Peak(s):  Homestake Pk  -  13,209 feet
Date Posted:  12/16/2013
Date Climbed:   12/14/2013
Author:  SurfNTurf
Additional Members:   binvers2
 Farewell to Fall   

Homestake Peak (13,209')

Route: East Ridge from Crane Park Trailhead
RT Distance: ~11 miles
RT Gain: ~3,200'
RT Time: 8.25 hours
Climber(s): Jeff (SurfNTurf), Kate (binvers2)

Kate and I lucked into a free cabin in West Vail for the weekend, and since neither of us ski, we decided to find a summit hike while our friends hit the slopes. Avalanche conditions made finding a safe route a bit of a chore, but a few hours of research and some friendly advice (thanks Kevin, Abe and Otina!) pointed to Homestake Peak as a solid option. It also presented a fun Plan B of just hiking up to check out the 10th Mountain Division Hut if weather, snow conditions or fatigue got the best of us. I'm still fat from a few lazy months of shoulder issues, after all.

We intended to start around dawn at 6:30 a.m. A slow morning and bad road conditions over Battle Mountain and Tennessee passes set us back considerably, and we didn't reach the junction of County Road 19 and Wurt's Ditch Road until nearly 8 a.m. The Crane Park TH is pretty easy to find: turn onto CR 19 from Highway 24 about two miles south of the Tennessee Pass summit/Ski Cooper. Drive through some residential areas until you reach two signs, one labeled "19A" and the other pointing for the turn to Wurt's Ditch Road. Park here. CR 19 is plowed in winter, but Wurt's Ditch Road is not.

We wore our snowshoes all day, from car-to-car. Wurt's Ditch Road is popular with snowmobilers, snowshoers and cross-country skiers, so it's usually nice and packed. We reached a signed junction in no time and opted for the 10th Mountain Hut Winter Approach, taking a hard left into a stellar trench. My plan was to stay on the hut approach for a few miles, then cut west above a small lake and gain the East Ridge just north of Pt. 11,847.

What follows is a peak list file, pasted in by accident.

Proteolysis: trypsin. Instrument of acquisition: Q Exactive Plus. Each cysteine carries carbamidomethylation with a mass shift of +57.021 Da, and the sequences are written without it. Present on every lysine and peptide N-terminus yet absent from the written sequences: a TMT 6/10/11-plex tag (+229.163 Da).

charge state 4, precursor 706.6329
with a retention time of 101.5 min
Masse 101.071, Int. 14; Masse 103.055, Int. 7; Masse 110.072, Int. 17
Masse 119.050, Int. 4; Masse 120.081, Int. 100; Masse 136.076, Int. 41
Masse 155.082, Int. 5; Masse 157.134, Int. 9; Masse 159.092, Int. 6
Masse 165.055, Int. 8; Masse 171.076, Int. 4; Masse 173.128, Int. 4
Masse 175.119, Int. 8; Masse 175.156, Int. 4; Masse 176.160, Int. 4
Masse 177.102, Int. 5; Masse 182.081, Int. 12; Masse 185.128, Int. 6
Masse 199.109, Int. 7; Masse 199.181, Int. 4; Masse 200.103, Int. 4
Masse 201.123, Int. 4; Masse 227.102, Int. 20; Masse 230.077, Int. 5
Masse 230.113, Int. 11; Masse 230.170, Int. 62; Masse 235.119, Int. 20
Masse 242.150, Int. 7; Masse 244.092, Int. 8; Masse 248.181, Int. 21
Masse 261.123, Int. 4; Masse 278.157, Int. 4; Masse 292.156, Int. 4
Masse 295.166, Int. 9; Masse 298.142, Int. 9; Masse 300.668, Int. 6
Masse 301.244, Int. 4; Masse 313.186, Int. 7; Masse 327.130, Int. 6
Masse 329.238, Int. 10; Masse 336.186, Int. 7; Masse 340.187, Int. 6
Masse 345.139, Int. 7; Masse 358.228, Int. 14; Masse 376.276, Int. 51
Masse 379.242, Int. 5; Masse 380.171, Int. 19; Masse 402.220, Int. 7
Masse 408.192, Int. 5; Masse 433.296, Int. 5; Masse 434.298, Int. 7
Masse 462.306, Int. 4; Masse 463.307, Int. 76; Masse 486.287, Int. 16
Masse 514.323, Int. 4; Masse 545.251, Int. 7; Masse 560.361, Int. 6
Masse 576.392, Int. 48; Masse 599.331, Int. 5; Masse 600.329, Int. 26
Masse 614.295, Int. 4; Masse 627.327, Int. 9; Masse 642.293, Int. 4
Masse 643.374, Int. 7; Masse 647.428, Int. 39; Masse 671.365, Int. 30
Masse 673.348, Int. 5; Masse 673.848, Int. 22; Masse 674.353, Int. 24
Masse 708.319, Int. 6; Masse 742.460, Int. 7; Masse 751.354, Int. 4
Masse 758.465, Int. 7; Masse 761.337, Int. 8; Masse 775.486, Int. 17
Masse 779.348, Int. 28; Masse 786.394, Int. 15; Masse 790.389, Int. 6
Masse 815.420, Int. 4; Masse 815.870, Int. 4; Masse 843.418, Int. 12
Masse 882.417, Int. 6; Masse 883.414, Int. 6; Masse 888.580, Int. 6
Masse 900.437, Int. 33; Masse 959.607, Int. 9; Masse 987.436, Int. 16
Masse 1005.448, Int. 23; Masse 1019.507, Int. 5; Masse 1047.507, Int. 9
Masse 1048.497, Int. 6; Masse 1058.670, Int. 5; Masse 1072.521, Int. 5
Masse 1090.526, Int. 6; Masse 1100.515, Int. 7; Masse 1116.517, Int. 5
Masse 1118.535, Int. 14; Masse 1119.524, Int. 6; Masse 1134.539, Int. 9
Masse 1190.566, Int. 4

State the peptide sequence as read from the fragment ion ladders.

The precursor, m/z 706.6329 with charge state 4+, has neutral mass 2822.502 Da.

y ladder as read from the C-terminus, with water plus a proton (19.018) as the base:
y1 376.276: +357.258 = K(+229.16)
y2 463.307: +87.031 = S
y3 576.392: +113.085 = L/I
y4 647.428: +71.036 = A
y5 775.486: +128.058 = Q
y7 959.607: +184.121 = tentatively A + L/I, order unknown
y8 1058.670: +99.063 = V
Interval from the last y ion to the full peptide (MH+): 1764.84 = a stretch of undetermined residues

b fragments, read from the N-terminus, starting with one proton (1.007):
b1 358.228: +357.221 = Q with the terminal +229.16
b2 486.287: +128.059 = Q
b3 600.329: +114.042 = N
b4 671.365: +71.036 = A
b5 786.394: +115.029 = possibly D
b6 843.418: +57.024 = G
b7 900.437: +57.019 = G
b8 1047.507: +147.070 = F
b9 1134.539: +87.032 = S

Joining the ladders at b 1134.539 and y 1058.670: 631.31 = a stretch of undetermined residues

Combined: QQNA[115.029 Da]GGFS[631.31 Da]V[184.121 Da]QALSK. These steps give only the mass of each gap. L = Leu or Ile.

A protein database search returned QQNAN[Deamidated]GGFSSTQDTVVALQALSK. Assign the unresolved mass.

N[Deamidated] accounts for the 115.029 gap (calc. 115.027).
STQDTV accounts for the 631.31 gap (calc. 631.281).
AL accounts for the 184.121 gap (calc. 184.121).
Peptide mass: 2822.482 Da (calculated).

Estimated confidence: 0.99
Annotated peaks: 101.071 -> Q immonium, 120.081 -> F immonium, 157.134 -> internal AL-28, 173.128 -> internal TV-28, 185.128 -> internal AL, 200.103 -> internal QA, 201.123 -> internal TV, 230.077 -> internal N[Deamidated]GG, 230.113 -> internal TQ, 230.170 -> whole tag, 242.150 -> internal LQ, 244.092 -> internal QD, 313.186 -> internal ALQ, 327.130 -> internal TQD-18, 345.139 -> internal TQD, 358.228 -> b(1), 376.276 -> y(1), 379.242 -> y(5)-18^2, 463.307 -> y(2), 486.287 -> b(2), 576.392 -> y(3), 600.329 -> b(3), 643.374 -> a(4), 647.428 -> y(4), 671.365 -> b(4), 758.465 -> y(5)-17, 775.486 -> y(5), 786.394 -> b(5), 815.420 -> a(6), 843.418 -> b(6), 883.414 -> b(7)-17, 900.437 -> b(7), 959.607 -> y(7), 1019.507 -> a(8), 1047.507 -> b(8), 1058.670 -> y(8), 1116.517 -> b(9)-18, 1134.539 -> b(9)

Kate and her frozen hair.

Gorgeous winter scenery.

First views of Homestake Peak.

Kate on the approach as the views start to open up.

Taking it in, near the 10th Mountain Hut.

Trucking right along in the established trench (the approach is marked with blue diamonds if you're breaking the trail), I was shocked when a cabin appeared in front of us. Surely it couldn't be the 10th Mountain Hut? We'd only been hiking for two hours at a relaxed pace and the hut was supposed to be nearly five miles in. A closer inspection revealed it was indeed the 10th Mountain cabin, meaning we'd overshot my planned shortcut by a mile or so. Oops.

I studied the topo map and found another avy-safe line onto the ridge. We benefited from brief sections of sporadic trail, but it crossed under a sketchy avalanche slope and we deviated to give the slide area a wide berth. Above treeline, everything was windscoured. Kate got to experience her first WHUMPF as the snow settled on a flat section, confirming we'd have to be extra conservative. The look on her face as she asked "What the hell was that?" was priceless.

Is that the hut already?

Snowshoe tails, ENGAGE.

The goal, from the hut.

Kate tries breaking trail for a few feet, decides it sucks.

We'd had a bluebird morning. I was down to a T-shirt and an unzipped softshell. The spindrift was apparent, however, and once we hit the ridge the wind began in earnest. To make matters worse, a cloud rolled in and sat on our summit while the rest of the surrounding peaks were still basking in sunlight. Ugh.